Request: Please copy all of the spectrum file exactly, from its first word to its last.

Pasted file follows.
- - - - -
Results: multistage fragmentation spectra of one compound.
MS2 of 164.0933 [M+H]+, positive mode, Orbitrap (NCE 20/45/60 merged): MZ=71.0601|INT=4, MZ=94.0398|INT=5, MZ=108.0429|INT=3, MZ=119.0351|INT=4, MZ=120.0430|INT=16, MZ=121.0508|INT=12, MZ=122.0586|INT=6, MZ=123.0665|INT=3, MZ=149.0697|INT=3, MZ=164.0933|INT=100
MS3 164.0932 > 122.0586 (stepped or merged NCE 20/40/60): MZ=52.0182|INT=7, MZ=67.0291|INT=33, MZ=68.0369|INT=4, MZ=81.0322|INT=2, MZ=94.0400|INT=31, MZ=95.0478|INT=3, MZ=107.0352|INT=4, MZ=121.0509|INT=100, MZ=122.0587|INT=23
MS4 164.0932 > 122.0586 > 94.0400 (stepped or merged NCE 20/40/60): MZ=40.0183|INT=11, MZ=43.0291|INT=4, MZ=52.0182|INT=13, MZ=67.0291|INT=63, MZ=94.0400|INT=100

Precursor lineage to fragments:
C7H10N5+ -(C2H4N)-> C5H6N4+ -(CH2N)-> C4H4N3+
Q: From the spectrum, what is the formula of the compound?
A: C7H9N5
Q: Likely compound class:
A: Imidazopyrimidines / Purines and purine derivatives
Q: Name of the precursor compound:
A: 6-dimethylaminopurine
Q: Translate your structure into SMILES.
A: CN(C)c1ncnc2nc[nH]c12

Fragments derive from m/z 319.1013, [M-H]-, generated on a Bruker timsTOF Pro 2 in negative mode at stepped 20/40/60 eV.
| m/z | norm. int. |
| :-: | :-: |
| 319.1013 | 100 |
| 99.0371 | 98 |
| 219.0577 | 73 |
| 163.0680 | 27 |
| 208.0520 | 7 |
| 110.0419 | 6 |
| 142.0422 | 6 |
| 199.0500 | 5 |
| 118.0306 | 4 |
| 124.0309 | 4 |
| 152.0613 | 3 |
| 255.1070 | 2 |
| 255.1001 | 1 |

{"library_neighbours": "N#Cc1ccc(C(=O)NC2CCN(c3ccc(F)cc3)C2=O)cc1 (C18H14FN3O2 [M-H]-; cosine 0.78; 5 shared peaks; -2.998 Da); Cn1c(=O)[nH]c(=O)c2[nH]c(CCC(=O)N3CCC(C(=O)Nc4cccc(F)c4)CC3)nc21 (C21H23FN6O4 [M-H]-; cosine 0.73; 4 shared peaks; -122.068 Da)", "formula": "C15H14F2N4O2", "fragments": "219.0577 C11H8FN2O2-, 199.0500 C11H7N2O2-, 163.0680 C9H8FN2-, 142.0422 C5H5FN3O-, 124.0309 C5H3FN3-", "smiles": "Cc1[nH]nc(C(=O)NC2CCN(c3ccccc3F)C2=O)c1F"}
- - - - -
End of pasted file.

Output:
Results: multistage fragmentation spectra of one compound.
MS2 of 164.0933 [M+H]+, positive mode, Orbitrap (NCE 20/45/60 merged): MZ=71.0601|INT=4, MZ=94.0398|INT=5, MZ=108.0429|INT=3, MZ=119.0351|INT=4, MZ=120.0430|INT=16, MZ=121.0508|INT=12, MZ=122.0586|INT=6, MZ=123.0665|INT=3, MZ=149.0697|INT=3, MZ=164.0933|INT=100
MS3 164.0932 > 122.0586 (stepped or merged NCE 20/40/60): MZ=52.0182|INT=7, MZ=67.0291|INT=33, MZ=68.0369|INT=4, MZ=81.0322|INT=2, MZ=94.0400|INT=31, MZ=95.0478|INT=3, MZ=107.0352|INT=4, MZ=121.0509|INT=100, MZ=122.0587|INT=23
MS4 164.0932 > 122.0586 > 94.0400 (stepped or merged NCE 20/40/60): MZ=40.0183|INT=11, MZ=43.0291|INT=4, MZ=52.0182|INT=13, MZ=67.0291|INT=63, MZ=94.0400|INT=100

Precursor lineage to fragments:
C7H10N5+ -(C2H4N)-> C5H6N4+ -(CH2N)-> C4H4N3+
Q: From the spectrum, what is the formula of the compound?
A: C7H9N5
Q: Likely compound class:
A: Imidazopyrimidines / Purines and purine derivatives
Q: Name of the precursor compound:
A: 6-dimethylaminopurine
Q: Translate your structure into SMILES.
A: CN(C)c1ncnc2nc[nH]c12

Fragments derive from m/z 319.1013, [M-H]-, generated on a Bruker timsTOF Pro 2 in negative mode at stepped 20/40/60 eV.
| m/z | norm. int. |
| :-: | :-: |
| 319.1013 | 100 |
| 99.0371 | 98 |
| 219.0577 | 73 |
| 163.0680 | 27 |
| 208.0520 | 7 |
| 110.0419 | 6 |
| 142.0422 | 6 |
| 199.0500 | 5 |
| 118.0306 | 4 |
| 124.0309 | 4 |
| 152.0613 | 3 |
| 255.1070 | 2 |
| 255.1001 | 1 |

{"library_neighbours": "N#Cc1ccc(C(=O)NC2CCN(c3ccc(F)cc3)C2=O)cc1 (C18H14FN3O2 [M-H]-; cosine 0.78; 5 shared peaks; -2.998 Da); Cn1c(=O)[nH]c(=O)c2[nH]c(CCC(=O)N3CCC(C(=O)Nc4cccc(F)c4)CC3)nc21 (C21H23FN6O4 [M-H]-; cosine 0.73; 4 shared peaks; -122.068 Da)", "formula": "C15H14F2N4O2", "fragments": "219.0577 C11H8FN2O2-, 199.0500 C11H7N2O2-, 163.0680 C9H8FN2-, 142.0422 C5H5FN3O-, 124.0309 C5H3FN3-", "smiles": "Cc1[nH]nc(C(=O)NC2CCN(c3ccccc3F)C2=O)c1F"}